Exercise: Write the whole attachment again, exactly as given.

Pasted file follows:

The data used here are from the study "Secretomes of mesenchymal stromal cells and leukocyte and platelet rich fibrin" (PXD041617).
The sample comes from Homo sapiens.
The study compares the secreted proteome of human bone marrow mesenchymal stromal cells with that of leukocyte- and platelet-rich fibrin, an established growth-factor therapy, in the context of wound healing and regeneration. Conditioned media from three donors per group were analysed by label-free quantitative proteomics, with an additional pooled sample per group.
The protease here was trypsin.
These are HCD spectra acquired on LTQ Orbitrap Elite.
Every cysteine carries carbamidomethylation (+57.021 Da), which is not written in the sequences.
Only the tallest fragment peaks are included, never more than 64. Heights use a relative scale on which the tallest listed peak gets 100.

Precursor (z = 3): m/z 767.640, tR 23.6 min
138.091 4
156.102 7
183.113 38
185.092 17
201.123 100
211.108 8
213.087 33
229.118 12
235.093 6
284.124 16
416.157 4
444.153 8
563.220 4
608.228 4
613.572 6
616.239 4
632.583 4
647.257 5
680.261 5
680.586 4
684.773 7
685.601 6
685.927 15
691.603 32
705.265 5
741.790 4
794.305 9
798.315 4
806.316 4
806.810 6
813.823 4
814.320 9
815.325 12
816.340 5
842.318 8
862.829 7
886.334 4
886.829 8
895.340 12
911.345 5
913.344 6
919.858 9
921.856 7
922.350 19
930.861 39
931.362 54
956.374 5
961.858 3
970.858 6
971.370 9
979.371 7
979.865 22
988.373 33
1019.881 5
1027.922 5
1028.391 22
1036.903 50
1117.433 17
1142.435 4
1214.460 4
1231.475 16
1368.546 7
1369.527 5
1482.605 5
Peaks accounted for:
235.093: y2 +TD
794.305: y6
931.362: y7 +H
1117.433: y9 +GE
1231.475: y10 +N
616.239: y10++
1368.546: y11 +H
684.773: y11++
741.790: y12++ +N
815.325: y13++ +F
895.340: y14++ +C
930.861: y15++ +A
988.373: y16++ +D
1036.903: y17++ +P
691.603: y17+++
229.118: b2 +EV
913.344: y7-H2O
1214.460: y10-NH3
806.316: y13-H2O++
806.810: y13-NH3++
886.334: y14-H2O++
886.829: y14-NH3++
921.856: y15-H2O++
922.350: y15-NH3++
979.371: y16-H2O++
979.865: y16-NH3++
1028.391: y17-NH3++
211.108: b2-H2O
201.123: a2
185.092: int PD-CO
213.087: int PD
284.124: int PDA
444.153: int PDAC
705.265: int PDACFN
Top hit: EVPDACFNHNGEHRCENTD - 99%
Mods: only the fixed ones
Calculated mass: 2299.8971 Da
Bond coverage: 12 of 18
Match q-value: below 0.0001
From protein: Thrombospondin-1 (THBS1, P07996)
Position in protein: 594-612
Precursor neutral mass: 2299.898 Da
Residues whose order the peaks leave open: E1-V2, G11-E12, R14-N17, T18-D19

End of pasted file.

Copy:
The data used here are from the study "Secretomes of mesenchymal stromal cells and leukocyte and platelet rich fibrin" (PXD041617).
The sample comes from Homo sapiens.
The study compares the secreted proteome of human bone marrow mesenchymal stromal cells with that of leukocyte- and platelet-rich fibrin, an established growth-factor therapy, in the context of wound healing and regeneration. Conditioned media from three donors per group were analysed by label-free quantitative proteomics, with an additional pooled sample per group.
The protease here was trypsin.
These are HCD spectra acquired on LTQ Orbitrap Elite.
Every cysteine carries carbamidomethylation (+57.021 Da), which is not written in the sequences.
Only the tallest fragment peaks are included, never more than 64. Heights use a relative scale on which the tallest listed peak gets 100.

Precursor (z = 3): m/z 767.640, tR 23.6 min
138.091 4
156.102 7
183.113 38
185.092 17
201.123 100
211.108 8
213.087 33
229.118 12
235.093 6
284.124 16
416.157 4
444.153 8
563.220 4
608.228 4
613.572 6
616.239 4
632.583 4
647.257 5
680.261 5
680.586 4
684.773 7
685.601 6
685.927 15
691.603 32
705.265 5
741.790 4
794.305 9
798.315 4
806.316 4
806.810 6
813.823 4
814.320 9
815.325 12
816.340 5
842.318 8
862.829 7
886.334 4
886.829 8
895.340 12
911.345 5
913.344 6
919.858 9
921.856 7
922.350 19
930.861 39
931.362 54
956.374 5
961.858 3
970.858 6
971.370 9
979.371 7
979.865 22
988.373 33
1019.881 5
1027.922 5
1028.391 22
1036.903 50
1117.433 17
1142.435 4
1214.460 4
1231.475 16
1368.546 7
1369.527 5
1482.605 5
Peaks accounted for:
235.093: y2 +TD
794.305: y6
931.362: y7 +H
1117.433: y9 +GE
1231.475: y10 +N
616.239: y10++
1368.546: y11 +H
684.773: y11++
741.790: y12++ +N
815.325: y13++ +F
895.340: y14++ +C
930.861: y15++ +A
988.373: y16++ +D
1036.903: y17++ +P
691.603: y17+++
229.118: b2 +EV
913.344: y7-H2O
1214.460: y10-NH3
806.316: y13-H2O++
806.810: y13-NH3++
886.334: y14-H2O++
886.829: y14-NH3++
921.856: y15-H2O++
922.350: y15-NH3++
979.371: y16-H2O++
979.865: y16-NH3++
1028.391: y17-NH3++
211.108: b2-H2O
201.123: a2
185.092: int PD-CO
213.087: int PD
284.124: int PDA
444.153: int PDAC
705.265: int PDACFN
Top hit: EVPDACFNHNGEHRCENTD - 99%
Mods: only the fixed ones
Calculated mass: 2299.8971 Da
Bond coverage: 12 of 18
Match q-value: below 0.0001
From protein: Thrombospondin-1 (THBS1, P07996)
Position in protein: 594-612
Precursor neutral mass: 2299.898 Da
Residues whose order the peaks leave open: E1-V2, G11-E12, R14-N17, T18-D19